Had this breaking of a taboo only happened between the two lovers, it would have little force in the novel.  But now we learn that the mother realizes Julie was in the room alone with her son.  “Fear and anger hastened breathing to gasps” (p. 156).  Was the mother having a heart attack?  No, she implied she simply needed to wait and drink after sunset, not only water, “but of the shame and sin” of what the son had done.  She could not tell anyone, for then her son would leave and she would lose him forever.  Julie felt shame, but Ibrahim acted as if nothing at all had happened; neither seemed to recognize the extraordinary pain their act had caused the mother.  For the rest of the household Julie “had gained acceptance” by not eating or drinking during the thirty days of Ramadan, even if she did not pray.  Of course, they did not know what had really happened.  Ibrahim’s mother remained silent, protecting her son because “this foreign women” gave her son something he needed.  So now we know what it is an Arab man really needs:  a “country” to stick his penis in.  And hopefully he would eventually give her something she needed, a future child, but only if Julie “will first marry here, our way” (p. 166).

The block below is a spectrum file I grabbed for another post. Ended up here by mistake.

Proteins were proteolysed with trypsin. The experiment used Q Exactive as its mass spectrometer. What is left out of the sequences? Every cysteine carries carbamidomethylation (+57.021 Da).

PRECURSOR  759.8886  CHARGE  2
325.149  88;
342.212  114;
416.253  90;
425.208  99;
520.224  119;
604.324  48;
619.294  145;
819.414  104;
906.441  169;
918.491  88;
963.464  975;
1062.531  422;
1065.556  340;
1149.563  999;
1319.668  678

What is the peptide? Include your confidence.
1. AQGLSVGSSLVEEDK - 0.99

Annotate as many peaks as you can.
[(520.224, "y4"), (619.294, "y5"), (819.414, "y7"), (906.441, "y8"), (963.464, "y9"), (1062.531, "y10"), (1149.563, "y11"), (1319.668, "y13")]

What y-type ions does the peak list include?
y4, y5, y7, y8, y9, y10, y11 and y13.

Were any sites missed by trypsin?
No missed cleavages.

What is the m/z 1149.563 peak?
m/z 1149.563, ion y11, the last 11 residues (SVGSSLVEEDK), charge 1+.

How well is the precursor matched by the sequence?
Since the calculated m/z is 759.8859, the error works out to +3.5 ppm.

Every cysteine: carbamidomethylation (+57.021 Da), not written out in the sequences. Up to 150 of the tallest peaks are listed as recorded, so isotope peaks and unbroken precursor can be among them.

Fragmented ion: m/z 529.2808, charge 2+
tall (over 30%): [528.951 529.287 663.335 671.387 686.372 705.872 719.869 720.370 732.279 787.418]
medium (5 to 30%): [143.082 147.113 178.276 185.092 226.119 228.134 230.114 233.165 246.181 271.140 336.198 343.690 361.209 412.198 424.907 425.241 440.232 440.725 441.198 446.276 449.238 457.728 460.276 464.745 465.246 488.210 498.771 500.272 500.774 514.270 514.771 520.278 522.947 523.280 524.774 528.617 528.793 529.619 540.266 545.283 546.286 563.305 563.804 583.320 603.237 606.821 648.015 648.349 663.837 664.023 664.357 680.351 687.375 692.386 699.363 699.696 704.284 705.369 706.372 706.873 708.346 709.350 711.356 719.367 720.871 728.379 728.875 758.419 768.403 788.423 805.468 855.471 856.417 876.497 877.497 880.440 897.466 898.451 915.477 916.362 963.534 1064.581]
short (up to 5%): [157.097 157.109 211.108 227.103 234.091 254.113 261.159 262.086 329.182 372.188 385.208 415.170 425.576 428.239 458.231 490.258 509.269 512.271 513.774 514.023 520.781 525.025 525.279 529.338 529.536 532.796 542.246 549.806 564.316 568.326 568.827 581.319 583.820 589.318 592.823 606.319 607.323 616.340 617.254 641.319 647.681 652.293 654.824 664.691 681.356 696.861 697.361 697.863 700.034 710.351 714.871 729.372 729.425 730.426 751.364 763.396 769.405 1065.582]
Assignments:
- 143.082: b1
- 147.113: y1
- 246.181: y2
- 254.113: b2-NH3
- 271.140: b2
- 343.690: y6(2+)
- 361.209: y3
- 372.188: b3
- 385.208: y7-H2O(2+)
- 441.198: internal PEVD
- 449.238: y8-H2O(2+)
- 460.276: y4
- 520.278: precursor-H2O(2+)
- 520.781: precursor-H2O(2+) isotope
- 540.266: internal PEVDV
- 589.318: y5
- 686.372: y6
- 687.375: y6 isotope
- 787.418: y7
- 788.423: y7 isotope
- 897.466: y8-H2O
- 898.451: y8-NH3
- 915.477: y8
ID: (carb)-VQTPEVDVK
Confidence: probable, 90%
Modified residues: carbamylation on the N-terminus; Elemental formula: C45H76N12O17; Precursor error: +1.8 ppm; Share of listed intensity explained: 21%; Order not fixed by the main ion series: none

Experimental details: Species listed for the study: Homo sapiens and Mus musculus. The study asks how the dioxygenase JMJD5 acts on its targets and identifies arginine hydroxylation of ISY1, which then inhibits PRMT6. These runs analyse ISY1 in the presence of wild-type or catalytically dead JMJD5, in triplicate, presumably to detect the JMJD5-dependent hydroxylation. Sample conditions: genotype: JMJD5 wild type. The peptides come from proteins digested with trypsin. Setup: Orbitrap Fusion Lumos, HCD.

The Islam described by Gordimer in Ibrahim’s village is one that most readers would find little value in and most Muslims would not recognize as common.  There is no probing here of the daily engagement of Muslims in various cultures adapting the range of religious beliefs and rules, often contested, to their personal lives.  The women here are forced to wear black covers, even in the heat, and are restricted in their movements.  Their only role is clearly in the house, making dinner and cleaning and waiting for their husbands to come home, even those husbands probably out “fucking” abroad in the oil fields (p. 163).  Here is a bizarre place where “it was not allowed for a male to see his female cousins” (p. 128), a most draconian scenario that would be hard to reproduce in any Arab village today.  Pity the poor women, like Maryam who “has a brain” (p. 136) but is scheduled to marry a policeman and be a blanketed wife.  Those women with wealth flaunt it, like Ibrahim’s aunt, “bound about with gold jewellery on wrists and ox-blood-fingernailed hands” (p. 128).  “Women here – his home–” Julie realizes “do what their men tell them to” (p. 227).  Whether this is because they are Muslim or culturally some broad category of “Arab” does not matter.  After all, in Ibrahim’s homeland the two cannot be separated.  Neither, I suggest, are they likely to be in the mind of the reader.